It was the same discussion that we’d had several times before. I sat down with my friend as her two kids jumped up and down, excited that I had come to visit. While I played with the kids I told her honestly that I hoped someday I could find what she had, a husband that loved her and a beautiful family. Instead of understanding, she told me that I’d find that someday and why didn’t I just be happy to be single. She wished she could be single again, she said. She got married when she was 25, and met her husband several years before that, and remembered her freewheeling single days fondly. Of course, she was a single girl in her 20s, I reminded her. She couldn’t know how I felt because it was a different thing to be dating in your 30s and beyond. When I told her this she rolled her eyes, and said, “You don’t need a man to be happy.”
I have always been an extremely busy and independent woman and was constantly involved in a multitude of activities? so why didn’t I meet the right guy then?
Well I did meet lots of guys over the years. And I did meet them in all the usual places: at work, at church, through friends, and yes, in bars. I dated often enough and had several serious relationships over the years. But for whatever reason none of the people I dated were “the one,” or to put it in a less romantic tone, none of them were simply right for me. Sure, the majority of them were nice, sweet, good people ? I think of many of them fondly and hope they found someone great that they could build a life with.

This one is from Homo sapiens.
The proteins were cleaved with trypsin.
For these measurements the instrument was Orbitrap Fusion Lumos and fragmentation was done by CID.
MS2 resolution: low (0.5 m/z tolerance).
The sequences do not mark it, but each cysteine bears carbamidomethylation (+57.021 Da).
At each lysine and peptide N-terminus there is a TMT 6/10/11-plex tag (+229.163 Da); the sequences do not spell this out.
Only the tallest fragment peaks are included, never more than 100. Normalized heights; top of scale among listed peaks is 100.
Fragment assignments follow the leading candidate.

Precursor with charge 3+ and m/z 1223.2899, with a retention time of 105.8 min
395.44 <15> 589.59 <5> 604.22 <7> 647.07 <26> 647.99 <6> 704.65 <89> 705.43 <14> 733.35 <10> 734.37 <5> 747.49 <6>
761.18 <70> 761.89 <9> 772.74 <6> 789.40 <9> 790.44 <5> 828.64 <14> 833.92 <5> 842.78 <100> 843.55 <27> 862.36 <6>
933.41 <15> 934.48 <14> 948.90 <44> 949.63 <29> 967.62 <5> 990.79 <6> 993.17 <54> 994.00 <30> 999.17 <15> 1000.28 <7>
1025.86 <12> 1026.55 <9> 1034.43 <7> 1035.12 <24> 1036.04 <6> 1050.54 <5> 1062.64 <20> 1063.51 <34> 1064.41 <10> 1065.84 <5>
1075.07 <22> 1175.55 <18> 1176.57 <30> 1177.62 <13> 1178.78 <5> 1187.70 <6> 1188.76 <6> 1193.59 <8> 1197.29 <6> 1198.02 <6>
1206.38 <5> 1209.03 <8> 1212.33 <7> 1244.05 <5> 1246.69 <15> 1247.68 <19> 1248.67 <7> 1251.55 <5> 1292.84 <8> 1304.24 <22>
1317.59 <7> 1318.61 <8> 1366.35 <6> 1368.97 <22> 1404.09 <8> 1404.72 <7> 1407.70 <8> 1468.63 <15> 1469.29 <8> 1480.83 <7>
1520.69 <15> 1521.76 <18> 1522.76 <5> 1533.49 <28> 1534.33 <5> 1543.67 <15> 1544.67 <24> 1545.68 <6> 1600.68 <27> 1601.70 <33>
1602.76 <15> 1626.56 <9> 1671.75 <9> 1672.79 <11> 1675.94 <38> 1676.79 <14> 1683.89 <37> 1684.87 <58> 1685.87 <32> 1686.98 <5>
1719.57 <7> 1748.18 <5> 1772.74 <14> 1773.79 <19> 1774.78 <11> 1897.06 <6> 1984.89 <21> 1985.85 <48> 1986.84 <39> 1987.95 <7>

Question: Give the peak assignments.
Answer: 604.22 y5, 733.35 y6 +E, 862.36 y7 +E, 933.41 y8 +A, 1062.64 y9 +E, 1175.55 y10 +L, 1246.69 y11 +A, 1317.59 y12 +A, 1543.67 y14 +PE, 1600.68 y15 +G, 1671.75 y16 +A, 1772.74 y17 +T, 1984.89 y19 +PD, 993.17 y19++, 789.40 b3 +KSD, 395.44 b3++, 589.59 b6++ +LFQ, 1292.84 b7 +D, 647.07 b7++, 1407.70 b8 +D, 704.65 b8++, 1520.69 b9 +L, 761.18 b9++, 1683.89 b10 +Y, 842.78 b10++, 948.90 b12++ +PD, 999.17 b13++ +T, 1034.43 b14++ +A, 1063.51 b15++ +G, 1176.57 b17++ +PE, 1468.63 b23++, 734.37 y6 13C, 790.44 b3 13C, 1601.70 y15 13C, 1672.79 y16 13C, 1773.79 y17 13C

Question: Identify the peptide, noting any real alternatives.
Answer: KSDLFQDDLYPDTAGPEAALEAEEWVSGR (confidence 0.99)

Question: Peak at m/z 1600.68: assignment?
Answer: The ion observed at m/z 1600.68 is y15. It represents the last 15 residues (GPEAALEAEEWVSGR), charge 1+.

But as the years went on it was obvious that I wasn’t going to meet my dream man using the methods all my friends used to meet theirs. In fact, while my friends had sympathy that I hadn’t found the right guy yet, I doubted that many of them could actually relate to what it’s like to be a single in your 30s. Many of my friends met their significant others during college or in the years shortly after. They met tons of people during that time when all of us met lots of people ? when we’d just always be in a big group and meeting someone new was common, frequent, and no big deal.
But when you get a bit older, suddenly meeting someone is a bigger deal. For the most part you don’t just hang out in groups like you did before and if you do the majority of people in the group are usually already hooked up with someone else. Even if you’re not looking for marriage right away, dating isn’t as casual in your 30s as it as in your 20s.
When you are in your 20s and you date a guy for a few years to “see where things go” it’s no big deal when you break up because there’s usually another guy right around the corner. But when you’re in your 30s, you’re more discriminating. Besides that, there seems to be more misconceptions and baggage that we take with each new year of our life and into each new relationship. And when you start hitting your 30s, both men and women look at dating as a very different thing. There’s a societal joke that men are trying to hold off finding the right person for as long as they can and women are speeding up every day to find them. Of course, I don’t believe in that, I think both men and woman want to find someone to share their life with ? but you need to not only find the right person but find them at the right time in your life. I was never a girl that was in a rush to get married, and never thought I’d meet someone and marry them within a year. But when you find the right person, sometimes your preconceived notions go out the window.